Controlled Reperfusion of the Whole Body

Sudden cardiac arrest is a leading cause of death in industrialized countries. For example in Germany about 100.000 to 200.000 people are suffering from sudden cardiac arrest requiring immediate cardiopulmonary resuscitation. Survival is rare in these cases and frequently associated with severe and persistent neurological impairment.

These severe disorders of the whole body and the brain are potentially caused by an ischemia/reperfusion injury. Ischemia/reperfusion injury is known as a pathophysiological phenomenon leading to cellular injury with subsequent organ failure or death of the organism. Ischemia itself causes a lack of substrates and energy leading to an ongoing metabolic imbalance within the cell. Beyond this ischemic damage, a sudden replenishment of these nutrients in an uncontrolled fashion (“reperfusion”) may enhances deleterious cellular processes. However, despite the inevitable occurrence of reperfusion injury, tissue and organs can be salvaged for much longer intervals if the reperfusion is performed in a “controlled fashion”.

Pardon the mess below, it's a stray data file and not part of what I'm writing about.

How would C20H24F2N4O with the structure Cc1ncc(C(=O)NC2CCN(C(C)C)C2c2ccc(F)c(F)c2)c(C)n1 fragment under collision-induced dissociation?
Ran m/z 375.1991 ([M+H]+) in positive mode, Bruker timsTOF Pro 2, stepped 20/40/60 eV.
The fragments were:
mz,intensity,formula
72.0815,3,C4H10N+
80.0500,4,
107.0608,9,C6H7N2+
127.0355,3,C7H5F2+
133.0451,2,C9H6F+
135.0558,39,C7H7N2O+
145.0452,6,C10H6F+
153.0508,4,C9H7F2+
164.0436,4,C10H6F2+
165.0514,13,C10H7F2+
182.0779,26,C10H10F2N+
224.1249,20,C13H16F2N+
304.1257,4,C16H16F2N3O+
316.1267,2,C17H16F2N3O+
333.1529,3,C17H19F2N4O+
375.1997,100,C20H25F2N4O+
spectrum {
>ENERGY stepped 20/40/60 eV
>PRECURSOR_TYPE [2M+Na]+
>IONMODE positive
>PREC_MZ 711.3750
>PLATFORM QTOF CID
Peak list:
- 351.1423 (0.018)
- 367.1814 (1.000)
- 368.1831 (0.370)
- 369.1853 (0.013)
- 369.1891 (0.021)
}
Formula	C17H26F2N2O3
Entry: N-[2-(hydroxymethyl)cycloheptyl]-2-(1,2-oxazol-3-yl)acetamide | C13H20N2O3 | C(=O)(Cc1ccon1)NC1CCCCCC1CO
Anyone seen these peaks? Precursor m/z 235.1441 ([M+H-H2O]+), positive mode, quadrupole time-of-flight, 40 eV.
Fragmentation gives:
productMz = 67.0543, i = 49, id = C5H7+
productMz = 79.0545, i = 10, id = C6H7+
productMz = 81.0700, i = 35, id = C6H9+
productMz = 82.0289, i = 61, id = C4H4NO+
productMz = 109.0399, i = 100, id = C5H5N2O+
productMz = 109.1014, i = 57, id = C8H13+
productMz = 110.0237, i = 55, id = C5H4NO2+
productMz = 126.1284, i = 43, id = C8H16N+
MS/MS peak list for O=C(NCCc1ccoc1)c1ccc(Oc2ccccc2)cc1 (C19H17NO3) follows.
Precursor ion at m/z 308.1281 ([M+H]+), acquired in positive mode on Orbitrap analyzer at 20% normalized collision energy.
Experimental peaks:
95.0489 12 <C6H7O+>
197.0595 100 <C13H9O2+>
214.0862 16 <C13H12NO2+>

Based on the knowledge in other solid organs like kidney, lung, liver and skeletal muscle, Prof. Beyersdorf and his group have performed extensive research in the field of reperfusion after ischemic events of the whole body. The goal of this research, which started in 2004, is a more profound understanding of the occurrence and avoidance of ischemia/reperfusion injury after global ischemia. Part of this expertise has been the proof of the limitation of ischemia/reperfusion injury in a designated animal model. The knowledge derived from the porcine studies is currently transferred into new therapeutic strategies for patients undergoing sudden cardiac arrest.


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